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Proc Natl Acad Sci U S A. 2000 Mar 28;97(7):3708-12.

Mating experience and juvenile hormone enhance sexual signaling and mating in male Caribbean fruit flies.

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Center for Medical, Agricultural, and Veterinary Entomology, U.S. Department of Agriculture-Agricultural Research Service, 1700 Southwest 23 Drive, Gainesville, FL 32604, USA.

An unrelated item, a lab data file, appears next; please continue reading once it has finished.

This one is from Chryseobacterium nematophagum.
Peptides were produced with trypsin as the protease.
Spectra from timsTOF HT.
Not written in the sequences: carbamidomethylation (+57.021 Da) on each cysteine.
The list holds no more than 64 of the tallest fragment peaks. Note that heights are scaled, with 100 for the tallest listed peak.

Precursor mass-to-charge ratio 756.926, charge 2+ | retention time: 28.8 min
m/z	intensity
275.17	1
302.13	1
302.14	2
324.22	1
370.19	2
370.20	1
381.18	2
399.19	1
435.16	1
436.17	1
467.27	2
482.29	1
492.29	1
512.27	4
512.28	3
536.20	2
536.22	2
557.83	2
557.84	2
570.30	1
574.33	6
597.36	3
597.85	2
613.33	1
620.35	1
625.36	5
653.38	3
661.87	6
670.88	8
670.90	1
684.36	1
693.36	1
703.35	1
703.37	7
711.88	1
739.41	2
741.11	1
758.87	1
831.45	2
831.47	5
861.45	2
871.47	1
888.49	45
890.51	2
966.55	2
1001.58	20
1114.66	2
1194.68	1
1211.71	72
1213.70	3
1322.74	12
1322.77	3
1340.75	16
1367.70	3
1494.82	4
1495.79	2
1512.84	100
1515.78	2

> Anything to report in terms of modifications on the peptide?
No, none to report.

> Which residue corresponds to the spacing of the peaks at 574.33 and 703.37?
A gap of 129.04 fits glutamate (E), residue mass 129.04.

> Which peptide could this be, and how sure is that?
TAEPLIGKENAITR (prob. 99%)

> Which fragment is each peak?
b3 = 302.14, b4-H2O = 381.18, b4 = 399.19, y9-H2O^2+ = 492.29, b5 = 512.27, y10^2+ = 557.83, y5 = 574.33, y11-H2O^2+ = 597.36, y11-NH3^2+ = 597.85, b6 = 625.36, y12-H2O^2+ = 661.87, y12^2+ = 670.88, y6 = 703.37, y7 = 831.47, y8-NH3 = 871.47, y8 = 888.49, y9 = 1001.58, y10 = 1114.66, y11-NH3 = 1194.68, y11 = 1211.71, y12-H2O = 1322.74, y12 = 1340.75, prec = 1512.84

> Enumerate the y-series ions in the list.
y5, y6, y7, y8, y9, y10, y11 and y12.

Young mated male Caribbean fruit flies [Anastrepha suspensa (Loew)] have greater sexual prowess than their virgin counterparts. After mating for the first time, 6- to 7-day-old males released twice as much sex pheromone and acquired another mate in less than half the time required by virgin males of the same age. Mass spectroscopic analysis of extracts of hemolymph from mated and virgin 7-day-old males resulted in identification of juvenile hormone III bisepoxide and juvenile hormone III in a ratio of 2.5:1. Extracts from mated males contained 3-fold more juvenile hormone than did extracts from virgins. Enhancement of sexual signaling, pheromone release, and mating was induced by topical application of juvenile hormone, methoprene, or fenoxycarb. Newly eclosed adult males treated with juvenoids engaged in sexual signaling, released pheromone, and mated at significantly earlier ages than control males. We conclude that juvenile hormone mediated a positive feedback system that imparted a competitive advantage, guaranteeing that males who mated at an early age would out-compete virgins of the same age for mating opportunities. Additionally, the results support the hypothesis that juvenile hormone is a pivotal hormone coordinating the development of sexual signaling and reproductive maturity in these flies.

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